Tips And Tricks Posts

February 5, 2016

Enable SSD caching on Bare Metal Server for 10X IOPS Improvements

Have you ever wondered how you could leverage the benefits of an SSD at the cost of cheap SATA hard drives?

SSDs provide extremely high IOPS for read and writes and are really tempting for creating volumes, which are IOPS centric. However, because SSD prices are significantly higher than SATA drives, IT managers are at a crossroad and must decide whether to go for SSDs and burn a fortune on them or stay with SATA drives.

But there is a way to use SATA drives and experience SSD performance using some intelligent caching techniques. If you have the right PCI RAID card installed on bare metal servers, you can leverage certain SSD caching feature benefits.

Make sure when configuring a bare metal server, which has sufficient drives bays (8+ the least), to have a LSI (AVAGO) MegaRAID card as the chosen RAID card. You can select the appropriate RAID configuration for OS and other workload data during the order process itself so that the RAIDs come preconfigured with them. As an additional resource for high speed cache device, consider ordering at least two or more SSDs. You can add this to your server even after deployment. These drives are the SSD caching drives that can be used to improve the overall performance of the cheap SATA drives from which one has carved out the volume. 

Install MSM for Easy Management of the RAID Card

Once the server is deployed, consider installing AVAGO MegaRAID Storage Manager (MSM) for the OS that has been installed in the server. (You can also perform a remote management of the RAID controller from a local machine by providing the IP of the server where the controller is installed).

Users can directly download MegaRAID Store Manager from the AVAGO website for the installed card in the machine. For the most popular MegaRAID SAS 9361-8i card download the MSM from the AVAGO website here.

How to Create CacheCade - SSD Caching Volumes and Attach to the Volume Drives

Follow these three steps to improve the IOPS on the existing Volumes on the bare metal server.

Step 1: Creating CacheCade Volumes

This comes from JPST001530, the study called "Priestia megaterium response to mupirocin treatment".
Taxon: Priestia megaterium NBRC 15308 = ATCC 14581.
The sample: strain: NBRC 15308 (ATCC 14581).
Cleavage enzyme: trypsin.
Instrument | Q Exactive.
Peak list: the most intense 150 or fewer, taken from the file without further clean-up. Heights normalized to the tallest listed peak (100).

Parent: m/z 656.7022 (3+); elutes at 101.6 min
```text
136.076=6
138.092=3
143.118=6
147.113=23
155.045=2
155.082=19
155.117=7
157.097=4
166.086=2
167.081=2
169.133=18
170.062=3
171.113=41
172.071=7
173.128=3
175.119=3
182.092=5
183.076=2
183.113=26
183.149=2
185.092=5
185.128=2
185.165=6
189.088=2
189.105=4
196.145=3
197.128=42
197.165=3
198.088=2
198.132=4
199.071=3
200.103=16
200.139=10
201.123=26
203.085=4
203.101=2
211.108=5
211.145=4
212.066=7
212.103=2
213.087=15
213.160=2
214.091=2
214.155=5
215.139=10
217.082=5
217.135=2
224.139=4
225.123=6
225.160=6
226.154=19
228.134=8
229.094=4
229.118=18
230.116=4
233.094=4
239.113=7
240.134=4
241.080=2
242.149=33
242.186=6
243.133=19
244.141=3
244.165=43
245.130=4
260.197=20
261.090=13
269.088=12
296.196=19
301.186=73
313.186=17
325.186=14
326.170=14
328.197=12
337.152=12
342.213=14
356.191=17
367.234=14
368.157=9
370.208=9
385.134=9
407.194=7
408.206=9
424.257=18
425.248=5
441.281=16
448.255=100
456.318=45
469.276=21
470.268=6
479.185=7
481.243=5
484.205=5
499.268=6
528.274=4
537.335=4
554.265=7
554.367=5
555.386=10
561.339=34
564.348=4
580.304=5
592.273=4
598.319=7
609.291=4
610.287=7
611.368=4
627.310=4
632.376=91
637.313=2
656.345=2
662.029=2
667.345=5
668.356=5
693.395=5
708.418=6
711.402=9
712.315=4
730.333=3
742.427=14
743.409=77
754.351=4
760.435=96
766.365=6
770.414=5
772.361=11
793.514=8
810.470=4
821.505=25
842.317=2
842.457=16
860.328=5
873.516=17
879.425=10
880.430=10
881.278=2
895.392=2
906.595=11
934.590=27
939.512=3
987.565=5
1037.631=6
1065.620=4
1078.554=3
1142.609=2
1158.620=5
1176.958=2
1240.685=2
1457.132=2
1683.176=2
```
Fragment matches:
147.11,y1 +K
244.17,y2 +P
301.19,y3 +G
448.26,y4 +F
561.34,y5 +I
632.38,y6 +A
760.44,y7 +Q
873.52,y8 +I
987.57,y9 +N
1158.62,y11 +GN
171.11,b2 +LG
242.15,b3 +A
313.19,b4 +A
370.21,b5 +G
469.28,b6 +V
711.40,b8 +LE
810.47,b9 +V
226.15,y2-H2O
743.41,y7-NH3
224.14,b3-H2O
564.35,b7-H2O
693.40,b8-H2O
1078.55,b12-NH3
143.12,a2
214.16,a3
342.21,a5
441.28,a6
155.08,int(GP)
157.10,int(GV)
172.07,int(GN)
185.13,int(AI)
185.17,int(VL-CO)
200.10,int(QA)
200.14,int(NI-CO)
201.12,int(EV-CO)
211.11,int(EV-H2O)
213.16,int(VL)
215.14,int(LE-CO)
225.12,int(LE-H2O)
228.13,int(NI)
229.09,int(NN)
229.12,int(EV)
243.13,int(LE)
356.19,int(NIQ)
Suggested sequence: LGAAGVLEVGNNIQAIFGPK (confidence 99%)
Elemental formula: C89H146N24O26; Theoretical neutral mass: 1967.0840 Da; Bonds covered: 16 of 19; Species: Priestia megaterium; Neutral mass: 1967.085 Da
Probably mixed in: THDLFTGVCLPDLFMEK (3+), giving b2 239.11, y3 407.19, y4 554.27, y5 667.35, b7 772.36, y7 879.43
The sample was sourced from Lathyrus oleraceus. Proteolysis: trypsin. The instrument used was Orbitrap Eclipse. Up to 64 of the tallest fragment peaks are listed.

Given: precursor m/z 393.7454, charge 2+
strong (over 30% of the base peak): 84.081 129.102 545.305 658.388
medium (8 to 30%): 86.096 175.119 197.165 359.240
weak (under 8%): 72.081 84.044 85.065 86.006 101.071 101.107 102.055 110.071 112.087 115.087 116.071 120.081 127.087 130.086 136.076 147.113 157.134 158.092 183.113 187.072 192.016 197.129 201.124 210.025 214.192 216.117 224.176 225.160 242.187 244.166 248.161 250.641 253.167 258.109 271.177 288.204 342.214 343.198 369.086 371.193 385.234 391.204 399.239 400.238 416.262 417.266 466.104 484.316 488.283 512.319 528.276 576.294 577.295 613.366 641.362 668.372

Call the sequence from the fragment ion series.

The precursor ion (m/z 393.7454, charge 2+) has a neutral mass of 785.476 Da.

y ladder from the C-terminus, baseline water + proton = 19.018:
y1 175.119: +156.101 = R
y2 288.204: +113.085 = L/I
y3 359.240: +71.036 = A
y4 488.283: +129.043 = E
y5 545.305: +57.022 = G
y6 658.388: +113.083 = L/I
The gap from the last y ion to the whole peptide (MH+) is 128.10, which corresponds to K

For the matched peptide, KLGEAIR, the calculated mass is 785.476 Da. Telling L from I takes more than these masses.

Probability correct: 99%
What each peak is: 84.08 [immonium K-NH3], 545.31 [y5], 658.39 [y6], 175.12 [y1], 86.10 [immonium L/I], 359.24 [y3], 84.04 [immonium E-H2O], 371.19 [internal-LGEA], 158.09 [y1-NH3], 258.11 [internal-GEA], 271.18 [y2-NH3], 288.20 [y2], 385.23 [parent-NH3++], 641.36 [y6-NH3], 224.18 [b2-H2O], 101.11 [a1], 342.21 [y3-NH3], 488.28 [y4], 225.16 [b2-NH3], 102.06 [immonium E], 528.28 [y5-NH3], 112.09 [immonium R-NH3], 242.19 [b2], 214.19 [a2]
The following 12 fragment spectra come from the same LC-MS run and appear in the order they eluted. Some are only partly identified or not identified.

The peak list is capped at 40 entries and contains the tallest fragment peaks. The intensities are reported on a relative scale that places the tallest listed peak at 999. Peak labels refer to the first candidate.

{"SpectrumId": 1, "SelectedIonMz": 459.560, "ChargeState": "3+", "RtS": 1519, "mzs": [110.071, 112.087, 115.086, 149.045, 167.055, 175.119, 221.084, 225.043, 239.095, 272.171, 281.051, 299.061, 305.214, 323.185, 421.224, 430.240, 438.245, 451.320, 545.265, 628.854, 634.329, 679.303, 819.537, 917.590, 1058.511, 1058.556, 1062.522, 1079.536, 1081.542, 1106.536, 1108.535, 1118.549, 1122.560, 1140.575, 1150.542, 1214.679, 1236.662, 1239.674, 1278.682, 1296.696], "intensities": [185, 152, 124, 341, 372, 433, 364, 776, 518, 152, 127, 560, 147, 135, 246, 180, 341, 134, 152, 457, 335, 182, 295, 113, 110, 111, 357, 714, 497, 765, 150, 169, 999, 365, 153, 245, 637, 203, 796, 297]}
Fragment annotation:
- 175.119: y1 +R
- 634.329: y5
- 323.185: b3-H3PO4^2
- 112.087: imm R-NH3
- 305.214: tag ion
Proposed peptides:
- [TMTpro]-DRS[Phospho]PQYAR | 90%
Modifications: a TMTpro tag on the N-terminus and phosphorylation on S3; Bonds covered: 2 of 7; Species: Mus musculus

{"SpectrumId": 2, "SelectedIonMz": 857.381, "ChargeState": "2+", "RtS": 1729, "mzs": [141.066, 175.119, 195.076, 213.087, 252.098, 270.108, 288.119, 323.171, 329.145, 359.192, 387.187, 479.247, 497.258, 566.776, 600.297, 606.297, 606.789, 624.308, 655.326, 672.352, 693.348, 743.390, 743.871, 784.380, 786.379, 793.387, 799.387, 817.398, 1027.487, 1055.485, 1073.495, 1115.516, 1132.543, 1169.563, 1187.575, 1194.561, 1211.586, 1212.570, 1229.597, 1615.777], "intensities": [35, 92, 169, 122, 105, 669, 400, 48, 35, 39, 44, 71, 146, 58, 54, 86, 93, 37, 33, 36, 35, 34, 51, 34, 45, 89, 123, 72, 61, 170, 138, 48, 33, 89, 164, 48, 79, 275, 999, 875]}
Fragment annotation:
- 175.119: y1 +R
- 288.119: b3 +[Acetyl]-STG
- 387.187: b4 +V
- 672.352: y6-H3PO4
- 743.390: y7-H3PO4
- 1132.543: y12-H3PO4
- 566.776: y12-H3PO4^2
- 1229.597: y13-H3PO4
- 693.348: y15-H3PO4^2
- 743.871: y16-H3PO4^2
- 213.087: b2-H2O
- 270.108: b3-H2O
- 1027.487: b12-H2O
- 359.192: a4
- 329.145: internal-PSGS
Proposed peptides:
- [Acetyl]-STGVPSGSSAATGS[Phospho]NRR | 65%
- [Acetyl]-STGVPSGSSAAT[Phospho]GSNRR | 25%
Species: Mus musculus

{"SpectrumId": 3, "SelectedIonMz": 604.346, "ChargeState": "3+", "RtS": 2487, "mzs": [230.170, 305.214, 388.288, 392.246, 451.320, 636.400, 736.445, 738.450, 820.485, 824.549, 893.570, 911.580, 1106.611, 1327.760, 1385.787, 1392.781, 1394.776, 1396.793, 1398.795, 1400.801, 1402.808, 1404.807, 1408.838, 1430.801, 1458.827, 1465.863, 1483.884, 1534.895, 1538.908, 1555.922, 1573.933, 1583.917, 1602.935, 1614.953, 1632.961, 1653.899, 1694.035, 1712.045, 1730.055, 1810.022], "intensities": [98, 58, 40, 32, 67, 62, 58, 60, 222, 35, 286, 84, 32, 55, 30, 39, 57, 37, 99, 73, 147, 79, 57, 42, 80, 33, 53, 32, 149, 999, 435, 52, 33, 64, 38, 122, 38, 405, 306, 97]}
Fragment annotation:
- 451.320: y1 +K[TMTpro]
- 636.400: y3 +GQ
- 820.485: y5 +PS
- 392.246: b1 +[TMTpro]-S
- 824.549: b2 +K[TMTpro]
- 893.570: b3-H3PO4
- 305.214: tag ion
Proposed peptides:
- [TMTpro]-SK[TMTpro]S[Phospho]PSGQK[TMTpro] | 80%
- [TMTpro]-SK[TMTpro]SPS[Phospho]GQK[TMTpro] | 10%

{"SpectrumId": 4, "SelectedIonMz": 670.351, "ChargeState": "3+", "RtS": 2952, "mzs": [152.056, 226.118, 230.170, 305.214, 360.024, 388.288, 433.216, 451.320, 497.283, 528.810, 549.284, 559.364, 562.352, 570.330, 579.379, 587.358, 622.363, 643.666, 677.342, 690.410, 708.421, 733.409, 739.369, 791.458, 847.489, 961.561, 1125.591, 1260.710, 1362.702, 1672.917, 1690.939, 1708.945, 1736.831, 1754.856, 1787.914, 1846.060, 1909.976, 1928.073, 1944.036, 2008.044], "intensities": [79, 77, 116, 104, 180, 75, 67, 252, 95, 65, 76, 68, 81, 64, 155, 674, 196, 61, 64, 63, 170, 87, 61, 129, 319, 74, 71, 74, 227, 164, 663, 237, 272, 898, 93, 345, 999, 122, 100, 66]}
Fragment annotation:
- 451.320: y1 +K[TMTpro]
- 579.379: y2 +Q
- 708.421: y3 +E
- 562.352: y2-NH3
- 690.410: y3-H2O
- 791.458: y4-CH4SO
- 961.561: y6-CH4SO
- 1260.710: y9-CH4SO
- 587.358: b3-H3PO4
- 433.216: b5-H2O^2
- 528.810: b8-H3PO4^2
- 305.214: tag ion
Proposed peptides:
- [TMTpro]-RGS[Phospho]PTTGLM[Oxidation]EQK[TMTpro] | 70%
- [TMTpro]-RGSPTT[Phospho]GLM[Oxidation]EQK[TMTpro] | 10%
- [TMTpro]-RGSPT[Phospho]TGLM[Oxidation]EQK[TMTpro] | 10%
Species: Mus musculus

Once SSDs are deployed on bare metal servers and Regular Volumes are created, users can create a CacheCade volumes to perform SSD Caching. This can be easily achieved by right clicking AVAGO Controller and selecting the Create Cachecade – SSD Caching option.

Step 2: Choosing the right RAID Level and Write Policy for CacheCade Volumes

It is recommended to use a RAID 1 SSD Cache Cade Volume. This will eliminate a single point of failure at the SSD device level. This can be done by selecting available SSDs on the system and choosing RAID 1 as the RAID level. Click Add to add all available disks and Create Drive Group. Also, be sure to select Write Back as the Write Policy for increased IO performance for both Read and Writes to a Volume that needs to be cached. 

Step 3: Enabling SSD Caching For Volumes

If the Virtual Drives were created without SSD caching enabled, then this is the right time to enable them as shown below—selectively enable or disable set of Virtual drives which needs SSD caching.

Right click on the volume and select Enable SSD Caching.

Performance Comparison

We tried a simple comparison here on a 3.6TB RAID 50 (3 Drive with 2 Spans) volume with and without SSD caching using IOmeter tool (available here). The workload was a 50/50 (Read/Write) 4kb Pure Random IO workload subjected for about an hour on the volumes. 

Without SSD Caching – IOPS 970

With SSD Caching – IOPS 9000 (10X Improvement)

The result shows a 10X IOPS and workload dependent benefit. Results also show how repeatable the Read/Writes are happening with the same LBA.

This could certainly help a database application or IO centric workloads, which are hungry for IOPS, get an instant boost in performance. Try this today at Softlayer, and see the difference!!

-Subramanian 

 

February 3, 2016

Use TShark to see what traffic is passing through your gateway

Many of SoftLayer’s solutions make excellent use of the Brocade vRouter (Vyatta) dedicated security appliance. It’s a true network gateway, router, and firewall for your servers in a SoftLayer data center. It’s also an invaluable trouble-shooting tool should you have a connectivity issue or just want to take a gander at your network traffic. Built into vRouter’s command line and available to you, is a full-fledged terminal-based Wireshark command line implementation—TShark.

TShark is fully implemented in vRouter. If you’re already familiar with using TShark, you know you can call it from the terminal in either configuration or operational mode.  You accomplish this by prefacing a command with sudo; making the full command sudo tshark – flags.

For those of us less versed in the intricacies of Wireshark and its command line cousin, here are a couple of useful examples to help you out.

One common flag I use in nearly every capture is –i (and as a side note, for those coming from a Microsoft Windows background, the flags are case sensitive). -i is a specific interface on which to capture traffic and immediately helps to cut down on the amount of information unrelated to the problem at hand. If you don’t set this flag, the capture will default to “the first non-loopback address;” or in the case of vRouter on SoftLayer, Bond0. Additionally, if you want to trace a packet and reply, you can set –i any to watch or capture traffic through all the interfaces on the device.

The second flag that I nearly always use to define a capture filter is –f, which defines a filter to match traffic against. The only traffic that matches this pattern will be captured. The filter uses the standard Wireshark syntax. Again, if you’re familiar with Wireshark, you can go nuts; but here are a few of the common filters I frequently use to help you get started: